American Heritage® Dictionary of the English Language, Fourth Edition
- n. The act of anointing as part of a religious, ceremonial, or healing ritual.
- n. An ointment or oil; a salve.
- n. Something that serves to soothe; a balm.
- n. Affected or exaggerated earnestness, especially in choice and use of language.
Century Dictionary and Cyclopedia
- n. The act of anointing, smearing, or rubbing with an unguent, ointment, or oil.
- n. Especially— Anointing as a symbol of consecration, dedication, or appointment to an important office. The practice of unction in religious ceremouials existed in the Christian church at a very early day, as well as in the Jewish church, and has been continued to the present time in the Roman Catholic, Greek, and some other churches. In Christian usage it includes the unction of catechumens both before and after baptism, of candidates at confirmation, of the clergy at ordination, of the sick, of kings at their coronation, and of various articles dedicated to a sacred use. The practice is not continued in Protestant churches. See chrism, and holy oil (under oil).
- n. Anointing for medical purposes.
- n. That which is used for anointing; an unguent; an ointment; a salve.
- n. Hence Anything that is soothing or lenitive.
- n. In speech, that quality in the words used, tone of expression, or mode of address which excites devotion, fervor, tenderness, sympathy, and the like in the hearer; especially, those qualities which induce religious fervor and tenderness.
- n. Emotional warmth; gush; specifically, simulated fervor, devotion, or sympathy; counterfeited sentiment; nauseous sentimentality.
- n. a salve or ointment
- n. a religious or ceremonial anointing
- n. a balm or something that soothes
- n. a smug, exaggerated use of language; smarminess
GNU Webster's 1913
- n. The act of anointing, smearing, or rubbing with an unguent, oil, or ointment, especially for medical purposes, or as a symbol of consecration.
- n. That which is used for anointing; an unguent; an ointment; hence, anything soothing or lenitive.
- n. rare Divine or sanctifying grace.
- n. That quality in language, address, or the like, which excites emotion; especially, strong devotion; religious fervor and tenderness; sometimes, a simulated, factitious, or unnatural fervor.
- n. smug self-serving earnestness
- n. semisolid preparation (usually containing a medicine) applied externally as a remedy or for soothing an irritation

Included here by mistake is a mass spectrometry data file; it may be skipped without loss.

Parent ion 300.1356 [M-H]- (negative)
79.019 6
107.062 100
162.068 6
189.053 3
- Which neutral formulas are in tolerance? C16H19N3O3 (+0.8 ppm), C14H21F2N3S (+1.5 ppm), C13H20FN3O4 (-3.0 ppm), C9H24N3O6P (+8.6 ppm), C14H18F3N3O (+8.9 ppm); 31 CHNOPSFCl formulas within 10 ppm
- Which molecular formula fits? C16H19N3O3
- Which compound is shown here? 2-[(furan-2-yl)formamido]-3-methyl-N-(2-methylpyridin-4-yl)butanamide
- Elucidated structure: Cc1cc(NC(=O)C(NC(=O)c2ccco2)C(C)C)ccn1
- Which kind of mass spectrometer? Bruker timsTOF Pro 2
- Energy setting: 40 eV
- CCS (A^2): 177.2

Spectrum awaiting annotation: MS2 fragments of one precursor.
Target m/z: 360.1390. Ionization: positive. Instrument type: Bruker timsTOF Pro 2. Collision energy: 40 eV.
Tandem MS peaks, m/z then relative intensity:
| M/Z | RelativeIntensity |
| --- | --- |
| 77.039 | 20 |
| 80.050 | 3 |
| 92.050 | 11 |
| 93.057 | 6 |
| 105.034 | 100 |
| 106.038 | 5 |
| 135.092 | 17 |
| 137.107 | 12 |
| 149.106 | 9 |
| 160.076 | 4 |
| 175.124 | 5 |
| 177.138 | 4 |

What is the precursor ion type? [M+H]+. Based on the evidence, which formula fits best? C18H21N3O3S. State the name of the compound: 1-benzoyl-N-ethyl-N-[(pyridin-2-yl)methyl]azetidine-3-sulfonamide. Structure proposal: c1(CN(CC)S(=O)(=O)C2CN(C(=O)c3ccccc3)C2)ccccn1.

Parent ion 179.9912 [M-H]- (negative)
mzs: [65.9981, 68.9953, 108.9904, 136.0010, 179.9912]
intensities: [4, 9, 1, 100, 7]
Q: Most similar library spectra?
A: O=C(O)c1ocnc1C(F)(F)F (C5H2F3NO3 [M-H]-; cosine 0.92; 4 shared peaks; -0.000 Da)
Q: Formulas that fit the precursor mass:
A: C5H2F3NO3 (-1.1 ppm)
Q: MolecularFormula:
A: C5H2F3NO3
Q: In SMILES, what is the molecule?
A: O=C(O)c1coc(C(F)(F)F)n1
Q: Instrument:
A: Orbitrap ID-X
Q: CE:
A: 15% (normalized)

- n. anointing as part of a religious ceremony or healing ritual
- n. excessive but superficial compliments given with affected charm
- Middle English, from Latin ūnctiō, ūnctiōn-, from ūnctus, past participle of unguere, to anoint. (American Heritage® Dictionary of the English Language, Fourth Edition)
“Christians, and so be in Him as Christ, anointed with that unction from the Holy One.”
“Romish extreme unction is administered to those whose life is despaired of, to heal the soul, whereas James 'unction was to heal the body.”
“The word unction was a term of reproach, and the rich, invaluable treasure for which it stood was an offence.”
“As man, however, he has his fellows, and as an anointed person; but his unction is beyond all theirs.”
“This sacred chrism, or divine unction, is commended on these accounts: -- (1.)”
“The apostle encourages the disciples (to whom he writes) in these dangerous times, in this hour of seducers; he encourages them in the assurance of their stability in this day of apostasy: But you have an unction from the Holy One, and you know all things.”
“The unction is mentioned by Theophanes, (p. 399,) the oath by Sigonius, (from the Ordo”
“To help him in his outline of evangelical perfection, Ignatius received a special assistance, which Polanco and Ribadeneira call the unction of the Holy Ghost.”
“Again, no express mention is made of anointing with chrism; but we note that the idea of unction is commonly associated with the giving of the Holy Ghost.”
“Let us pray for unction, which is the marrowfat of humor, and for humility, which is the badge of manhood.”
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